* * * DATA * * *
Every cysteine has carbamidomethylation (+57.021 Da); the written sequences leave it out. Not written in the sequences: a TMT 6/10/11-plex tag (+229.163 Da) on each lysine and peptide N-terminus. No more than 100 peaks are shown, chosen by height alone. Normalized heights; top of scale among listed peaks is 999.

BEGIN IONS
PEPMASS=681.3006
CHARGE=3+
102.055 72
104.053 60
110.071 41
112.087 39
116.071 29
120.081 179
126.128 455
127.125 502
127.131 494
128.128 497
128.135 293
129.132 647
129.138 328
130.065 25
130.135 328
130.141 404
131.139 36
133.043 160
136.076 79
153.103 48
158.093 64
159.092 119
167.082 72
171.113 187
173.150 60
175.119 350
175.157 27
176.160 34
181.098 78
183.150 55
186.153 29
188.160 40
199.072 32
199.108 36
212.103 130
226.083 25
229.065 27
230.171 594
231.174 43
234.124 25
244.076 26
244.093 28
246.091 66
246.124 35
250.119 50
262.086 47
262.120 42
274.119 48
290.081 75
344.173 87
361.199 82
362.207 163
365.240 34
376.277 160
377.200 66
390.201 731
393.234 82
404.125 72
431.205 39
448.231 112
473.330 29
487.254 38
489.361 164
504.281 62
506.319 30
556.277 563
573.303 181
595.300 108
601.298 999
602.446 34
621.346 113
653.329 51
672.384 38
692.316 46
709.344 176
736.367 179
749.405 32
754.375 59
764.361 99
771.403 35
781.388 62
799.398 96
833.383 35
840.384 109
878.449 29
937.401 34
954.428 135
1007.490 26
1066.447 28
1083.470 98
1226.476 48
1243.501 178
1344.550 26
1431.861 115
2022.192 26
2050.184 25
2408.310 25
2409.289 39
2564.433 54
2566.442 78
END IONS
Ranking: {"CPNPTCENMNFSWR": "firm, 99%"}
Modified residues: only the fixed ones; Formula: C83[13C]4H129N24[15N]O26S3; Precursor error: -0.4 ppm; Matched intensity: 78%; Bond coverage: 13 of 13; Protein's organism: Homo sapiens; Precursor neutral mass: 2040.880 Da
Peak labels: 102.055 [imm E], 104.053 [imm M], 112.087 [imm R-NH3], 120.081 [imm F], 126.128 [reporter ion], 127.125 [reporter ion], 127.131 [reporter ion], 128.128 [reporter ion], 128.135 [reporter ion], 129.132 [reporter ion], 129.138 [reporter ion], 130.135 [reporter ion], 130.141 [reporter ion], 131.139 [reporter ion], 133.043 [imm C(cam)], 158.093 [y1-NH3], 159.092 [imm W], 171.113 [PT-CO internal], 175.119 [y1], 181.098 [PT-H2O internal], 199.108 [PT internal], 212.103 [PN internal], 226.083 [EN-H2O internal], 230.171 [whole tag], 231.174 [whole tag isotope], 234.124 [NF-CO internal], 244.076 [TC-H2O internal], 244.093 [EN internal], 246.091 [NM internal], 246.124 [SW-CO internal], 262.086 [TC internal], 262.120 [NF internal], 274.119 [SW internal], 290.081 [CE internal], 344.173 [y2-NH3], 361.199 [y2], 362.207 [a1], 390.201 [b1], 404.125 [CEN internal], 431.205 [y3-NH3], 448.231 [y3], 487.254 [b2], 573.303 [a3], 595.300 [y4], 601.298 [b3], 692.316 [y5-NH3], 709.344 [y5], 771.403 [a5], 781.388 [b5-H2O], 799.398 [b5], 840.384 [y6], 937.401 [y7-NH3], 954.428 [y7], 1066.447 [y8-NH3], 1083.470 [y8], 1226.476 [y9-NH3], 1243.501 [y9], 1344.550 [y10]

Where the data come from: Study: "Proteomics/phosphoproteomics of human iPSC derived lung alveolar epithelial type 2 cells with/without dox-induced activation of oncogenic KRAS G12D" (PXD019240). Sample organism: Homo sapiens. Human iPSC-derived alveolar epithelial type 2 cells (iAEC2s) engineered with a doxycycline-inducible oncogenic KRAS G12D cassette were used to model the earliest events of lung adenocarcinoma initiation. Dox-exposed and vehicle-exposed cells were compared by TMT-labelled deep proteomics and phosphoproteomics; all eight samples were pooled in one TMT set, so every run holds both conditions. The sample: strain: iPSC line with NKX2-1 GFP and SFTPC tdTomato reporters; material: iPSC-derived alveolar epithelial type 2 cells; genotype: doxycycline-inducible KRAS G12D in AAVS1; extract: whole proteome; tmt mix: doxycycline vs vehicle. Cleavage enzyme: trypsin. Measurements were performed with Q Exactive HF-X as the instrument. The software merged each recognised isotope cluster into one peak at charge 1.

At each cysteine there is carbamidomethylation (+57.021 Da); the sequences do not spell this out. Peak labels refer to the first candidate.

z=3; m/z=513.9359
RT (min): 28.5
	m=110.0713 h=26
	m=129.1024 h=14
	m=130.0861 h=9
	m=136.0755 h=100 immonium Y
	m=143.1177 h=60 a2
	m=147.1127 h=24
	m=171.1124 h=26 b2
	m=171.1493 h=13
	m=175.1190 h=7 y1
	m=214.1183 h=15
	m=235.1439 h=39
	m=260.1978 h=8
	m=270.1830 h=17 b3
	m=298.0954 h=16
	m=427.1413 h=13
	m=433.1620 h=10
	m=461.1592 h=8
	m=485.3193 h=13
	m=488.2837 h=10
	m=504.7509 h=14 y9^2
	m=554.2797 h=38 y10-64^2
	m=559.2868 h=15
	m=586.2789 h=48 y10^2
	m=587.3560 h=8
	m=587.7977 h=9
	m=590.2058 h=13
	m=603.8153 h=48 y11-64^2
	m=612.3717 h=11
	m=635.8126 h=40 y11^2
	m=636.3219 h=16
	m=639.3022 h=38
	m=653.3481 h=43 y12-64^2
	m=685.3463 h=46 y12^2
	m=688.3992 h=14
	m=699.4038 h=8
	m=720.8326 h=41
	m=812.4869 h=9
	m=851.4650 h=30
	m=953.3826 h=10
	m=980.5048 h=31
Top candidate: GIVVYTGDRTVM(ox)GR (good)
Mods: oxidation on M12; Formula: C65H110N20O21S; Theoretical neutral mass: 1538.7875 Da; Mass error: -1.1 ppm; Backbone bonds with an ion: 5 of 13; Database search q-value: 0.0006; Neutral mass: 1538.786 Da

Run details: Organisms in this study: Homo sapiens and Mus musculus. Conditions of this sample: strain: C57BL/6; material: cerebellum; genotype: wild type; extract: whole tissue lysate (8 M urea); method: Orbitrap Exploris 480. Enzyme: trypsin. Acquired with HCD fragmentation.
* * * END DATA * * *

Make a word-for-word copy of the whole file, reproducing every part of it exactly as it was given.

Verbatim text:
Every cysteine has carbamidomethylation (+57.021 Da); the written sequences leave it out. Not written in the sequences: a TMT 6/10/11-plex tag (+229.163 Da) on each lysine and peptide N-terminus. No more than 100 peaks are shown, chosen by height alone. Normalized heights; top of scale among listed peaks is 999.

BEGIN IONS
PEPMASS=681.3006
CHARGE=3+
102.055 72
104.053 60
110.071 41
112.087 39
116.071 29
120.081 179
126.128 455
127.125 502
127.131 494
128.128 497
128.135 293
129.132 647
129.138 328
130.065 25
130.135 328
130.141 404
131.139 36
133.043 160
136.076 79
153.103 48
158.093 64
159.092 119
167.082 72
171.113 187
173.150 60
175.119 350
175.157 27
176.160 34
181.098 78
183.150 55
186.153 29
188.160 40
199.072 32
199.108 36
212.103 130
226.083 25
229.065 27
230.171 594
231.174 43
234.124 25
244.076 26
244.093 28
246.091 66
246.124 35
250.119 50
262.086 47
262.120 42
274.119 48
290.081 75
344.173 87
361.199 82
362.207 163
365.240 34
376.277 160
377.200 66
390.201 731
393.234 82
404.125 72
431.205 39
448.231 112
473.330 29
487.254 38
489.361 164
504.281 62
506.319 30
556.277 563
573.303 181
595.300 108
601.298 999
602.446 34
621.346 113
653.329 51
672.384 38
692.316 46
709.344 176
736.367 179
749.405 32
754.375 59
764.361 99
771.403 35
781.388 62
799.398 96
833.383 35
840.384 109
878.449 29
937.401 34
954.428 135
1007.490 26
1066.447 28
1083.470 98
1226.476 48
1243.501 178
1344.550 26
1431.861 115
2022.192 26
2050.184 25
2408.310 25
2409.289 39
2564.433 54
2566.442 78
END IONS
Ranking: {"CPNPTCENMNFSWR": "firm, 99%"}
Modified residues: only the fixed ones; Formula: C83[13C]4H129N24[15N]O26S3; Precursor error: -0.4 ppm; Matched intensity: 78%; Bond coverage: 13 of 13; Protein's organism: Homo sapiens; Precursor neutral mass: 2040.880 Da
Peak labels: 102.055 [imm E], 104.053 [imm M], 112.087 [imm R-NH3], 120.081 [imm F], 126.128 [reporter ion], 127.125 [reporter ion], 127.131 [reporter ion], 128.128 [reporter ion], 128.135 [reporter ion], 129.132 [reporter ion], 129.138 [reporter ion], 130.135 [reporter ion], 130.141 [reporter ion], 131.139 [reporter ion], 133.043 [imm C(cam)], 158.093 [y1-NH3], 159.092 [imm W], 171.113 [PT-CO internal], 175.119 [y1], 181.098 [PT-H2O internal], 199.108 [PT internal], 212.103 [PN internal], 226.083 [EN-H2O internal], 230.171 [whole tag], 231.174 [whole tag isotope], 234.124 [NF-CO internal], 244.076 [TC-H2O internal], 244.093 [EN internal], 246.091 [NM internal], 246.124 [SW-CO internal], 262.086 [TC internal], 262.120 [NF internal], 274.119 [SW internal], 290.081 [CE internal], 344.173 [y2-NH3], 361.199 [y2], 362.207 [a1], 390.201 [b1], 404.125 [CEN internal], 431.205 [y3-NH3], 448.231 [y3], 487.254 [b2], 573.303 [a3], 595.300 [y4], 601.298 [b3], 692.316 [y5-NH3], 709.344 [y5], 771.403 [a5], 781.388 [b5-H2O], 799.398 [b5], 840.384 [y6], 937.401 [y7-NH3], 954.428 [y7], 1066.447 [y8-NH3], 1083.470 [y8], 1226.476 [y9-NH3], 1243.501 [y9], 1344.550 [y10]

Where the data come from: Study: "Proteomics/phosphoproteomics of human iPSC derived lung alveolar epithelial type 2 cells with/without dox-induced activation of oncogenic KRAS G12D" (PXD019240). Sample organism: Homo sapiens. Human iPSC-derived alveolar epithelial type 2 cells (iAEC2s) engineered with a doxycycline-inducible oncogenic KRAS G12D cassette were used to model the earliest events of lung adenocarcinoma initiation. Dox-exposed and vehicle-exposed cells were compared by TMT-labelled deep proteomics and phosphoproteomics; all eight samples were pooled in one TMT set, so every run holds both conditions. The sample: strain: iPSC line with NKX2-1 GFP and SFTPC tdTomato reporters; material: iPSC-derived alveolar epithelial type 2 cells; genotype: doxycycline-inducible KRAS G12D in AAVS1; extract: whole proteome; tmt mix: doxycycline vs vehicle. Cleavage enzyme: trypsin. Measurements were performed with Q Exactive HF-X as the instrument. The software merged each recognised isotope cluster into one peak at charge 1.

At each cysteine there is carbamidomethylation (+57.021 Da); the sequences do not spell this out. Peak labels refer to the first candidate.

z=3; m/z=513.9359
RT (min): 28.5
	m=110.0713 h=26
	m=129.1024 h=14
	m=130.0861 h=9
	m=136.0755 h=100 immonium Y
	m=143.1177 h=60 a2
	m=147.1127 h=24
	m=171.1124 h=26 b2
	m=171.1493 h=13
	m=175.1190 h=7 y1
	m=214.1183 h=15
	m=235.1439 h=39
	m=260.1978 h=8
	m=270.1830 h=17 b3
	m=298.0954 h=16
	m=427.1413 h=13
	m=433.1620 h=10
	m=461.1592 h=8
	m=485.3193 h=13
	m=488.2837 h=10
	m=504.7509 h=14 y9^2
	m=554.2797 h=38 y10-64^2
	m=559.2868 h=15
	m=586.2789 h=48 y10^2
	m=587.3560 h=8
	m=587.7977 h=9
	m=590.2058 h=13
	m=603.8153 h=48 y11-64^2
	m=612.3717 h=11
	m=635.8126 h=40 y11^2
	m=636.3219 h=16
	m=639.3022 h=38
	m=653.3481 h=43 y12-64^2
	m=685.3463 h=46 y12^2
	m=688.3992 h=14
	m=699.4038 h=8
	m=720.8326 h=41
	m=812.4869 h=9
	m=851.4650 h=30
	m=953.3826 h=10
	m=980.5048 h=31
Top candidate: GIVVYTGDRTVM(ox)GR (good)
Mods: oxidation on M12; Formula: C65H110N20O21S; Theoretical neutral mass: 1538.7875 Da; Mass error: -1.1 ppm; Backbone bonds with an ion: 5 of 13; Database search q-value: 0.0006; Neutral mass: 1538.786 Da

Run details: Organisms in this study: Homo sapiens and Mus musculus. Conditions of this sample: strain: C57BL/6; material: cerebellum; genotype: wild type; extract: whole tissue lysate (8 M urea); method: Orbitrap Exploris 480. Enzyme: trypsin. Acquired with HCD fragmentation.